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© Boardworks Ltd 2003. Weathering - chemicals Firstly, there is carbon dioxide gas which dissolves in rain to form weak carbonic acid. This very slowly.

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Presentation on theme: "© Boardworks Ltd 2003. Weathering - chemicals Firstly, there is carbon dioxide gas which dissolves in rain to form weak carbonic acid. This very slowly."— Presentation transcript:

1 © Boardworks Ltd 2003

2 Weathering - chemicals Firstly, there is carbon dioxide gas which dissolves in rain to form weak carbonic acid. This very slowly eats away certain rocks. There are also acids in the rain that can chemically eat away at rocks – especially rocks consisting of metal carbonates (such as chalk, limestone and marble). Secondly, there are nitrogen and sulphur oxides which produce much more acidic rain that can rapidly, chemically dissolve the rocks.

3 © Boardworks Ltd 2003 Weathering – freeze-thaw You may have heard of the saying, This is because as water freezes it expands. This creates powerful forces that can enlarge the cracks. freeze–thaw scree As this freeze–thaw process is repeated and cracks spread through the rock. Eventually small pieces of rock (called scree) break off altogether. Most rocks are hard, but despite this they can be broken by just a small amount of water getting into cracks in the rock. “Hard as rocks”.

4 © Boardworks Ltd 2003 Freeze-Thaw! Colin forgot to chill the wine so he put it in the freezer to quickly make it cold – but then forgot it was there! Next time he went to the freezer he found it totally shattered. Explain what has happened. The water expanded as it froze creating huge forces. These shattered the glass bottle.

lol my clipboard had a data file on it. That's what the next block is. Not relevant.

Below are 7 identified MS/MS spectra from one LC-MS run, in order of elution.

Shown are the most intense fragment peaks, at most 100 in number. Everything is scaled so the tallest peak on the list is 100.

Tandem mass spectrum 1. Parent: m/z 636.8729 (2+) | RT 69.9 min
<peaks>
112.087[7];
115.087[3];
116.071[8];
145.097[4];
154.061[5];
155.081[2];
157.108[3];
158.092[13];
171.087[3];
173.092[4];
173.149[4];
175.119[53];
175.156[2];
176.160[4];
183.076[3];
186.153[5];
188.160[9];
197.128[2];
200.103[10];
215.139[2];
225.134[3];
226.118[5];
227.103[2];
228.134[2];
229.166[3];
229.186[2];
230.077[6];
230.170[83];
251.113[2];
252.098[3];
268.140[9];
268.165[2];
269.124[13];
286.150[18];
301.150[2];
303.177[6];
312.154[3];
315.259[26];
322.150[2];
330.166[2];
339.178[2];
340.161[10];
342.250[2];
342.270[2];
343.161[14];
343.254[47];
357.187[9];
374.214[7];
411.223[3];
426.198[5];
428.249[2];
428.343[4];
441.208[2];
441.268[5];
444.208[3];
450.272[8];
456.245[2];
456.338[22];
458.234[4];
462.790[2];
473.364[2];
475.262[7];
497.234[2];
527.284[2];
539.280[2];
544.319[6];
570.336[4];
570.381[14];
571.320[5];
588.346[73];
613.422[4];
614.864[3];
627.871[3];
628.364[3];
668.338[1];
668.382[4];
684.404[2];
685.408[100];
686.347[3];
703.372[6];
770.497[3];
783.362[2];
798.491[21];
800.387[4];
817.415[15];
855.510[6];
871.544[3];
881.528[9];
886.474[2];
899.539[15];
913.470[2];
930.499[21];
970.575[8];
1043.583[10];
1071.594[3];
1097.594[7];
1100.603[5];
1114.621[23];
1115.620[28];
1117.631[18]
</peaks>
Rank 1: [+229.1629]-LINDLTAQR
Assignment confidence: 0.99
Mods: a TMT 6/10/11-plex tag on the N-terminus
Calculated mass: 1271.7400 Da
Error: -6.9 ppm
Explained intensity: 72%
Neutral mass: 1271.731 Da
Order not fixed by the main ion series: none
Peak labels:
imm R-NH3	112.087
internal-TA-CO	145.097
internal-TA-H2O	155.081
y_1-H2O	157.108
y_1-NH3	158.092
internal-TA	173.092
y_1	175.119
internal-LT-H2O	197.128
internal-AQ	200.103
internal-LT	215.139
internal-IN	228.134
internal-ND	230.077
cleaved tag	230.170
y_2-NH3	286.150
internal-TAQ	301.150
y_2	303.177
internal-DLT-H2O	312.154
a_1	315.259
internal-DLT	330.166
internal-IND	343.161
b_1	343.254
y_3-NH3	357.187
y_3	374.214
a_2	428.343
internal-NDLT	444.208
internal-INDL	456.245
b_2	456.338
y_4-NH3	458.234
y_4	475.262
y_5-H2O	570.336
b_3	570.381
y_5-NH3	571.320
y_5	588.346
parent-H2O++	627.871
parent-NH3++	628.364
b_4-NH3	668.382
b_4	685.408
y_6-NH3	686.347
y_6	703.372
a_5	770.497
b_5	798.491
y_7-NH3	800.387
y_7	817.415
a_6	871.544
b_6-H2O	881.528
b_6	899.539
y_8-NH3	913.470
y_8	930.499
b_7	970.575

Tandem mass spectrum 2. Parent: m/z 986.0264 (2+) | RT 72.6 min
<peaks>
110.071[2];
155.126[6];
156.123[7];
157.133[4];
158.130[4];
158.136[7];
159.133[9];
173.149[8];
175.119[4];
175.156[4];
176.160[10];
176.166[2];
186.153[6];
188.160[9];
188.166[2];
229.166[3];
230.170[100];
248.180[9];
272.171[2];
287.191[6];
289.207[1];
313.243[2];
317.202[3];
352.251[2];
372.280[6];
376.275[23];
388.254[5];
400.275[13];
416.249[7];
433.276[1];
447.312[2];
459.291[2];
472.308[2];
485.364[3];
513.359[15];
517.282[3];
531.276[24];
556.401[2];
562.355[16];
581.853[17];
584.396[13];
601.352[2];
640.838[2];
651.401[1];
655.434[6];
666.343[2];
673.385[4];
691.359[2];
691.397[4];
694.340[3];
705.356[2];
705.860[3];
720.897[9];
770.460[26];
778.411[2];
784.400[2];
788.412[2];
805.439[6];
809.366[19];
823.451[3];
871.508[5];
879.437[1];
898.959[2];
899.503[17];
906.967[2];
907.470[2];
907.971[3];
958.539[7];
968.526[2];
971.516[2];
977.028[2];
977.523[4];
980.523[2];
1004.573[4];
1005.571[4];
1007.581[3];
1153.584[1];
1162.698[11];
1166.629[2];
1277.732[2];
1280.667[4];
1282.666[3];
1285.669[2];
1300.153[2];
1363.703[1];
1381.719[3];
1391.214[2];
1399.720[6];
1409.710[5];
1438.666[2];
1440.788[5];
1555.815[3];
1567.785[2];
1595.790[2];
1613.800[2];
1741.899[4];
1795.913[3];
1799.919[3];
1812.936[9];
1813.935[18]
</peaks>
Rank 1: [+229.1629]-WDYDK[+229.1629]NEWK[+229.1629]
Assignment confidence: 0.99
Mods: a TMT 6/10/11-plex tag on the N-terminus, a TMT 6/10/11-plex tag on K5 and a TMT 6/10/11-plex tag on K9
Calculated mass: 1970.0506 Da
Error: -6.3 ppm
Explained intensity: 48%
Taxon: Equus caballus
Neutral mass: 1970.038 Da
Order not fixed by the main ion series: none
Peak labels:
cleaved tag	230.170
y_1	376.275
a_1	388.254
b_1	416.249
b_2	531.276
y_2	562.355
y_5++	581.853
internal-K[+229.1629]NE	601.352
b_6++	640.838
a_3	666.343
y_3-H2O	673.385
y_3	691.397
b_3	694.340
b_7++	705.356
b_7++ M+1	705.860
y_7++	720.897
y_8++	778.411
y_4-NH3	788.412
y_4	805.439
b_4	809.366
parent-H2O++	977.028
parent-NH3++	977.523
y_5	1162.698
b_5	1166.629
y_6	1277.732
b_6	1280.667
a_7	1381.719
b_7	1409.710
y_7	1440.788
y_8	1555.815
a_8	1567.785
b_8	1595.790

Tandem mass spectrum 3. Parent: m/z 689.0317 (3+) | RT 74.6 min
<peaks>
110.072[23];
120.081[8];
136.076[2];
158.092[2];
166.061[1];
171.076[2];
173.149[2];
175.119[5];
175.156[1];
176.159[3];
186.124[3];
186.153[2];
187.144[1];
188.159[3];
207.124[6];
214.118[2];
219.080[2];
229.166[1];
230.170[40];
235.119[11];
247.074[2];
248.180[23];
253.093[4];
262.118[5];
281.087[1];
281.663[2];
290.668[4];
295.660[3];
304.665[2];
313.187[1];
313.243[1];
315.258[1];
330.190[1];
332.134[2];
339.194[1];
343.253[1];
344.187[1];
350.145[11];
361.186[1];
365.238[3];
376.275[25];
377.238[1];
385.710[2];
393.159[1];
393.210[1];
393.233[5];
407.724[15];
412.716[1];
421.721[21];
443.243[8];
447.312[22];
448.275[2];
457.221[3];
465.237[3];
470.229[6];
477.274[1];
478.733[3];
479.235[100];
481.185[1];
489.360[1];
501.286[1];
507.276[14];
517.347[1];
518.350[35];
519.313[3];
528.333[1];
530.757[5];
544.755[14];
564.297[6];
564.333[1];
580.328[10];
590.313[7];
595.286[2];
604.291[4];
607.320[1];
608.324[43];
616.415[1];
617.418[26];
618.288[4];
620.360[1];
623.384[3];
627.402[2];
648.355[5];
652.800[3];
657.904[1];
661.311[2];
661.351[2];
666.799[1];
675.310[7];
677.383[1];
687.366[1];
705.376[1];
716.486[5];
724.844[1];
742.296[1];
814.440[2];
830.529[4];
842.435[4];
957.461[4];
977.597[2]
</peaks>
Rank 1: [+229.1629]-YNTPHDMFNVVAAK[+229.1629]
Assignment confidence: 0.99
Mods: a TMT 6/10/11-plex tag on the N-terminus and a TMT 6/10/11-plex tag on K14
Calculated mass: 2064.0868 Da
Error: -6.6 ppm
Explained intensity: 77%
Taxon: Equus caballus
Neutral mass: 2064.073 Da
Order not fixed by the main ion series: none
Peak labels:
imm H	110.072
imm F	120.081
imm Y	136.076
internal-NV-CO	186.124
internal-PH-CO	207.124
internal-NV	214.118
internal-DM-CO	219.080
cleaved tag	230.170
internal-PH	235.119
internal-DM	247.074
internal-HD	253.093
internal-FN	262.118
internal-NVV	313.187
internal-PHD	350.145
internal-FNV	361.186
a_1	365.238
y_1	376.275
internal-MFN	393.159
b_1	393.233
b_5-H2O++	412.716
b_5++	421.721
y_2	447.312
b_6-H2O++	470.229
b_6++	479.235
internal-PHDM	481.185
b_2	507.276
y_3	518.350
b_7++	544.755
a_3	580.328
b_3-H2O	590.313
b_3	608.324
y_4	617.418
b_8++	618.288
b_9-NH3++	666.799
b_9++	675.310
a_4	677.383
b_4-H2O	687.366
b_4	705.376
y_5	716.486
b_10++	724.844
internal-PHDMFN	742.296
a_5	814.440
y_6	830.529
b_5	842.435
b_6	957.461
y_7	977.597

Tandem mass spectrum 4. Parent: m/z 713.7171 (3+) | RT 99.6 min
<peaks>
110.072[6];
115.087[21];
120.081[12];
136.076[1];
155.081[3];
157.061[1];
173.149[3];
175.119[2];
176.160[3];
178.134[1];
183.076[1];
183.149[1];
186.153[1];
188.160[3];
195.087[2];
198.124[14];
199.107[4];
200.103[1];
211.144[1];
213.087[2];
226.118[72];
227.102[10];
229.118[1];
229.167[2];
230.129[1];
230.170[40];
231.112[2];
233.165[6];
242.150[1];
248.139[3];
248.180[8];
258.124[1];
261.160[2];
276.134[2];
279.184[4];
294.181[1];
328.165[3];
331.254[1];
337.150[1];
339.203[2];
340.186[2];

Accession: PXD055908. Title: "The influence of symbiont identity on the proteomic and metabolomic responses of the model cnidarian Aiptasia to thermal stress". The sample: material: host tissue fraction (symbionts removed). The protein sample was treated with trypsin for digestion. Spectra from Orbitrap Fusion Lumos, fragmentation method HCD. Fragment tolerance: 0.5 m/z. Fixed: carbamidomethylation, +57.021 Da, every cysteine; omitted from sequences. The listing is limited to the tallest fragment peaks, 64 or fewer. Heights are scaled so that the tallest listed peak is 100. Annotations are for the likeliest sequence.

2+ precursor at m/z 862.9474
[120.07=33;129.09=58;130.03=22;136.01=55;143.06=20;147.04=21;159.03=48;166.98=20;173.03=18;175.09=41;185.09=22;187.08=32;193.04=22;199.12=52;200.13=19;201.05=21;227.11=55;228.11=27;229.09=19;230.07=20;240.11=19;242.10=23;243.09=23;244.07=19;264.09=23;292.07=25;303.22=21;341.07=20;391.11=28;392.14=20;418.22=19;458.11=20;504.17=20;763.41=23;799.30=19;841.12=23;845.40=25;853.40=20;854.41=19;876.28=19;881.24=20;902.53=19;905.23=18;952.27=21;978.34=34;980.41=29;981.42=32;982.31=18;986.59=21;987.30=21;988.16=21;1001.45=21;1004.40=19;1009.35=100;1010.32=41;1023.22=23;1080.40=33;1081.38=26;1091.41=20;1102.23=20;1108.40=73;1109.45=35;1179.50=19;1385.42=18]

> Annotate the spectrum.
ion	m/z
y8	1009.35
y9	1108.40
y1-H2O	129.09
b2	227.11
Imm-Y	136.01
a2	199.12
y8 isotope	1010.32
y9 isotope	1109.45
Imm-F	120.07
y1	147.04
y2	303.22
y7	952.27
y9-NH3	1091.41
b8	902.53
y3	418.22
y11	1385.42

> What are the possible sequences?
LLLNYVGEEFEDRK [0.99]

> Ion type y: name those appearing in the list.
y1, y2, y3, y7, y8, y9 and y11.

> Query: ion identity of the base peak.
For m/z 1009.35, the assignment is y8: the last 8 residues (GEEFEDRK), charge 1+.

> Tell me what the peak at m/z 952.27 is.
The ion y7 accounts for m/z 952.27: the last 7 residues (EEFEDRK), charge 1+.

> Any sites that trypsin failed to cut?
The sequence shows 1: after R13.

5 © Boardworks Ltd 2003 Weathering - expansion of rock Freeze thaw is the not the only cause of weathering. In places with large daily changes in temperature (e.g. deserts) expansion and contraction of the rock itself occurs. The surface gets the hottest and so expands the most. This may cause it to “peel off.” Additionally, some rocks contain crystals that expand by very different amounts. This too can cause cracks.

6 © Boardworks Ltd 2003 Weathering - Plants and lichens Plant roots can get into tiny cracks and can physically open them up further. In addition, decaying plant roots also produce acid which can chemically eat away at the rock. Similarly lichens produce acids which weather the rocks upon which the lichens are growing. Plant roots can cause cracks in rocks pH876543

7 © Boardworks Ltd 2003 Transportation The weathered rock is broken down further by the action of wind, rain or ice. These small pieces of rock are then moved away by weather and gravity into rivers where they are transported to the sea. This process is called erosion. At the sea the now tiny fragments of rock sink to form a sediment. Rock Weathering Erosion Transportation Sedimentation

8 © Boardworks Ltd 2003 Sedimentary Rock – Deposition Small particles of rock formed by weathering are transported into the sea where they are deposited (sink) and form a sediment. At this stage dead creatures may become trapped within the sediment giving rise to fossils. Over millions of years, the pressure of the layers formed above and the effects of salts cement the sediment together to give sedimentary rocks like sandstone and mudstone. Fast flowing water Slow water Pressure sedimentation cementation

9 © Boardworks Ltd 2003 Sedimentary Rock – sedimentation layers of sediments getting older

10 © Boardworks Ltd Arrange these into the correct order: 2.Name two physical causes of weathering. WeatheringErosion Transportation Sedimentation Freeze – thaw Expansion - contraction 3.Name two chemicals responsible for chemical weathering. carbon dioxide nitrogen oxides sulphur oxides Sedimentation, weathering, transportation, erosion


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